City can count on them

Students: Members of the Baltimore Algebra Project have done their homework on the schools' fiscal crisis.

April 13, 2004|By Tanika White | Tanika White,SUN STAFF

During the city school system's financial crisis, while politicians bickered, and parents and community members spewed, one group emerged time and again as a powerful voice -- using reason and research to make itself heard.

Members of the Baltimore Algebra Project, a student-run organization that tutors middle- and high-school students, launched a steady campaign to inform their 90,000 peers about the problems the school system faced because of a $58 million accumulated deficit. They staged walkouts and rallies, and theirs has been the one student group to gain a private audience with top school officials, as well as with an influential Circuit Court judge.

And in an extraordinary opportunity for students, Circuit Judge Joseph H.H. Kaplan has invited a group representative to sit alongside top state, city and school system officials, as well as American Civil Liberties Union lawyers, during a hearing tomorrow regarding a long-standing court case involving city schools.

The representative will be allowed to comment on plans school officials recently delivered to the court detailing how they intend to fix the financial mess without hurting students.

"I think it's rare that a judge invites children into his courtroom," said Susan Goering, executive director of the ACLU of Maryland, the group that sued the state on behalf of city schoolchildren. "I think it's a tribute both to the judge ... and to this group of students who have exhibited deep concerns."

Group members said being invited to the hearing is an honor they deserve.

"I feel like it's a privilege to be able to talk to them so we can show them that we're very serious about our education and what's going on," said Chelsea Carson, 15, a sophomore at City College. "And we're not the stereotypical kids who don't care."

Tomorrow's hearing won't be the first time during the school system's financial breakdown that the student group has managed to make its view a matter of public record.

At the first city school board meeting after schools chief Bonnie S. Copeland announced the layoffs of 700 employees, adults in the room stormed and shouted. Police dragged protesters out into the December cold, and many tears were shed.

On the fringes of the circus-like atmosphere, Algebra Project members patiently waited -- to offer a solution.

The school system, the students suggested, could temporarily divert teachers' state and federal tax withholdings to cover the gaping deficit, thereby preventing further layoffs or any more disruption to their classrooms.

Their idea was radical -- not to mention illegal -- but it was reasoned -- like a math problem they had labored to solve with an often-overlooked theory.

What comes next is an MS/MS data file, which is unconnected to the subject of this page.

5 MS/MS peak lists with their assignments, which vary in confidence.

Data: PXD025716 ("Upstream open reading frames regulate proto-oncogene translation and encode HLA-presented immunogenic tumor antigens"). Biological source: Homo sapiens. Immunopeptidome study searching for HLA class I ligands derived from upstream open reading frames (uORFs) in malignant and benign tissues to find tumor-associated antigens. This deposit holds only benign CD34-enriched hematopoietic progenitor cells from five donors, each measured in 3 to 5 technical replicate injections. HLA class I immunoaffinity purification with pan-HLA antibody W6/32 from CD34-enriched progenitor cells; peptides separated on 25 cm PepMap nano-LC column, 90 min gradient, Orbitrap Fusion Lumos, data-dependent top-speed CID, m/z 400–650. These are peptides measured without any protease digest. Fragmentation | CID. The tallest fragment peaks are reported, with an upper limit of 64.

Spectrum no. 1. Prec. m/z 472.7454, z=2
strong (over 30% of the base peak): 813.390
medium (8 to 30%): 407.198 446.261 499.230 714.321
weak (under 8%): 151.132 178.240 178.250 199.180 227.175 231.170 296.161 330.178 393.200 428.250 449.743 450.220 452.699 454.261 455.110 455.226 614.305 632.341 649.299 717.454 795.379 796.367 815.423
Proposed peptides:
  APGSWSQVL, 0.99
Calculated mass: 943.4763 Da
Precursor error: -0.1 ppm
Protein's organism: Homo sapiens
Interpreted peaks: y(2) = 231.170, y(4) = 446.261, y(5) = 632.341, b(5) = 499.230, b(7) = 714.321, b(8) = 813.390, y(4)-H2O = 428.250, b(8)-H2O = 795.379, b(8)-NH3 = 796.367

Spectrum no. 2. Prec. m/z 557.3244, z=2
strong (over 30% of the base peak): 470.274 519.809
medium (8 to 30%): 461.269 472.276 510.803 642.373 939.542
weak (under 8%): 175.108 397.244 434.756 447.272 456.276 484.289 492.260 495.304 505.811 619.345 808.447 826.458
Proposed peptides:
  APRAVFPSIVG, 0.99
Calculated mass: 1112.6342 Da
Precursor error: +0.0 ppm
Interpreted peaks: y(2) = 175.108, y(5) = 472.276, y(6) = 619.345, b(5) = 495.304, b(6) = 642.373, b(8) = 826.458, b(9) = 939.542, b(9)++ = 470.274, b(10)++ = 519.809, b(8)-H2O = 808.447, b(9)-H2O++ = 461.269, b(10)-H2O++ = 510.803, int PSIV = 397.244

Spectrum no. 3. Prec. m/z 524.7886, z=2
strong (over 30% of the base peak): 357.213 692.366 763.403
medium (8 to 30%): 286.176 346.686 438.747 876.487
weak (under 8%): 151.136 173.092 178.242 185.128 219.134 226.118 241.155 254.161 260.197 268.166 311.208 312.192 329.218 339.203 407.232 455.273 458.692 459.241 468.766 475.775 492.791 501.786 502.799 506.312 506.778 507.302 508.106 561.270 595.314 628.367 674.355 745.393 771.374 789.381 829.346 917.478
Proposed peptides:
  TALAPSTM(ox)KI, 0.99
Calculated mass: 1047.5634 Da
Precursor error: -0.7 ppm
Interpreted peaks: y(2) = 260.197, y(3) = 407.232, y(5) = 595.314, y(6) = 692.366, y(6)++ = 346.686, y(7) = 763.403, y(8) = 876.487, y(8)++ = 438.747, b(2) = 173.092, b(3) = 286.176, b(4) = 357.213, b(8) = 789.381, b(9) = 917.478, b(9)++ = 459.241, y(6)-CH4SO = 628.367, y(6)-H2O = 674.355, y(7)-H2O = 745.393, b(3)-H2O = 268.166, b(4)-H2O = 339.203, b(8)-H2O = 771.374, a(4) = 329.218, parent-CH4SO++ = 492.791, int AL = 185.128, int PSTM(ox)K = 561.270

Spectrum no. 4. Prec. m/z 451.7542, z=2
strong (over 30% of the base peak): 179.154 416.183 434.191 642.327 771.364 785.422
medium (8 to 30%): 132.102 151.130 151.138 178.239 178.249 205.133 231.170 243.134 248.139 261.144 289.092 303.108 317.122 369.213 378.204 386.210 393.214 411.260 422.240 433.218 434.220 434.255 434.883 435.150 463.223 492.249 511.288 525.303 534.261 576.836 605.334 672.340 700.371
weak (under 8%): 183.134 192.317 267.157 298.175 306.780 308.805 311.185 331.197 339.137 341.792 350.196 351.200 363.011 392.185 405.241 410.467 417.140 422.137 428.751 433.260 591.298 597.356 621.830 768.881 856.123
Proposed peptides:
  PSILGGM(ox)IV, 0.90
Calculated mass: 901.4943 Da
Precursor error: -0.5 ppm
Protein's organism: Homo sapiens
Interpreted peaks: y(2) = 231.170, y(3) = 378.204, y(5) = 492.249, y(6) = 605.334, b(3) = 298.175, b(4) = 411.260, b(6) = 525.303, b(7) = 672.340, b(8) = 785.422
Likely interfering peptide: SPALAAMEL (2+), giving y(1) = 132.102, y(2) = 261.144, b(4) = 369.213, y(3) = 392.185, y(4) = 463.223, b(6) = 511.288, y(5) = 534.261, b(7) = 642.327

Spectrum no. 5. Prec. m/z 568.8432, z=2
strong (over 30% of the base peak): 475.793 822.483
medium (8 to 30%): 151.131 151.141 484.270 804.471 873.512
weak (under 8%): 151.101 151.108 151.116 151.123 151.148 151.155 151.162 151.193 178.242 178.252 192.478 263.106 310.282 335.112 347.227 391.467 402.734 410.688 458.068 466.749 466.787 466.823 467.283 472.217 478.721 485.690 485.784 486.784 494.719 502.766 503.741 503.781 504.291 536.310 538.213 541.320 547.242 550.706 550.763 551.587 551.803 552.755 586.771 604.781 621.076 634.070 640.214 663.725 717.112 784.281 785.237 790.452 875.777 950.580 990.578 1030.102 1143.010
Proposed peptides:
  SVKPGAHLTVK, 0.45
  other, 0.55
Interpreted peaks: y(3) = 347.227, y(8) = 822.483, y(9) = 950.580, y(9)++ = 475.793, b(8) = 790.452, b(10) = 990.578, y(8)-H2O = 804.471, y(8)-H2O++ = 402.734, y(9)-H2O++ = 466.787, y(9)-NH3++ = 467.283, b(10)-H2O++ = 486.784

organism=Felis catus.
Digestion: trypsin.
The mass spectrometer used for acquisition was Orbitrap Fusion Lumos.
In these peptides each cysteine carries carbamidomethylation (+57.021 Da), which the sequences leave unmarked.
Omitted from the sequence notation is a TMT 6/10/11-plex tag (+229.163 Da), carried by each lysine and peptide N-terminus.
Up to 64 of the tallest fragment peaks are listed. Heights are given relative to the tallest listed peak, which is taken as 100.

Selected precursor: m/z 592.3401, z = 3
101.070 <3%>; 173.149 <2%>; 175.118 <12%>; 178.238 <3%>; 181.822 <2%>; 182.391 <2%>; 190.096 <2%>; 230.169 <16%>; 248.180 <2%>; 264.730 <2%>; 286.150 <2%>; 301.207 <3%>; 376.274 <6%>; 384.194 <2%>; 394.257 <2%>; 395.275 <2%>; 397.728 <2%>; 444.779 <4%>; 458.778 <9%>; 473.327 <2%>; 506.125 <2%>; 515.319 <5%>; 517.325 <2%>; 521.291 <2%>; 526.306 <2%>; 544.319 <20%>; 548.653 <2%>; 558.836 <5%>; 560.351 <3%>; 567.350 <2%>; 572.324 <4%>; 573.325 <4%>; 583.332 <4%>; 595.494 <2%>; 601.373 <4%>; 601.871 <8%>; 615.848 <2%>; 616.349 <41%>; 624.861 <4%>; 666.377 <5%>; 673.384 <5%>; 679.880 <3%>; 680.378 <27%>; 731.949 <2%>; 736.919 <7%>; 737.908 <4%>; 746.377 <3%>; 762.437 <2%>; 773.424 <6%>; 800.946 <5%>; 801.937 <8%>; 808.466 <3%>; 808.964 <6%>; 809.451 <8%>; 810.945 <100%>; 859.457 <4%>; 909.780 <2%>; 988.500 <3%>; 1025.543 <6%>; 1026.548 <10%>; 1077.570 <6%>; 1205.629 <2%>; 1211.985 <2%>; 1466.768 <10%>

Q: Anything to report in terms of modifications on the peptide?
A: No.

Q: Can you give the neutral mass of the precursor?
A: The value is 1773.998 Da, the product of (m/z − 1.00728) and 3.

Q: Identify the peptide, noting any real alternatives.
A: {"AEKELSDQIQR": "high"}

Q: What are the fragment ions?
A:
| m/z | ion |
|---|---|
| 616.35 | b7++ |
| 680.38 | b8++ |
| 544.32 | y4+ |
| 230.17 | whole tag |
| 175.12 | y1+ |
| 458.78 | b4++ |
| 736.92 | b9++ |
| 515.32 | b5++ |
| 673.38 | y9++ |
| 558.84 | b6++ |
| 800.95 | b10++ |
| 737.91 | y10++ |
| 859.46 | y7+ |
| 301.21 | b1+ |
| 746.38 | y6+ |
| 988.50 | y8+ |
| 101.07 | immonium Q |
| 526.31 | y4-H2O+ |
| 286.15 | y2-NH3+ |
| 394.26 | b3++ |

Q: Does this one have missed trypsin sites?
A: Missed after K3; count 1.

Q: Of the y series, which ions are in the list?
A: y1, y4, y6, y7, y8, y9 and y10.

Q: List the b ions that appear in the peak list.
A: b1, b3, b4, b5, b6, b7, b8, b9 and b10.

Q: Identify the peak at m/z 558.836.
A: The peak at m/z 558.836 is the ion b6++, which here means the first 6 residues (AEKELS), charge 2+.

Since that December meeting, the group's campaign has steadily gained momentum.

The group mobilized more than 600 city students in last month's student strike -- the largest demonstration of the school year -- asking not for resignations or criminal investigations, but for the only remedy they argued could fix the schools: More money.

In its after-school research -- a regular part of the group's weekly tutoring routine -- students uncovered a decade-old court case, Bradford vs. Maryland State Board of Education.

In the case, Kaplan had ruled that the state should provide the schools with at least $2,000 more per student -- more than $200 million every year.

The state legislature passed a bill in 2002, commonly called Thornton, to provide the city and other school districts with substantial increases in funding until the year 2008, and many education advocates expected that that bill would fulfill Kaplan's orders. But legislators have not found a funding source for all six years, leaving the question of adequate school funding unresolved.

Even with the additional Thornton money, however, Algebra Project students wondered how much better their schools would be if Kaplan's ruling had been followed to the letter.

How much more might they have learned?

"We started wondering why the funding hadn't been given to the city and what could we do?" said Durell Callier, 18, still an Algebra Project member even though he graduated last year from Polytechnic Institute and is now a freshman at University of Maryland, Baltimore County.

"There were all these people talking about the financial problems, but none of them seemed to be advocating for that money," Callier said. "If they weren't going to do it, and the parents weren't going to do it, then we said we should do it."

Many fliers, classroom information sessions and outdoor demonstrations later, their efforts have been recognized by Kaplan -- as his invitation to participate in the hearing indicates -- and others, as well.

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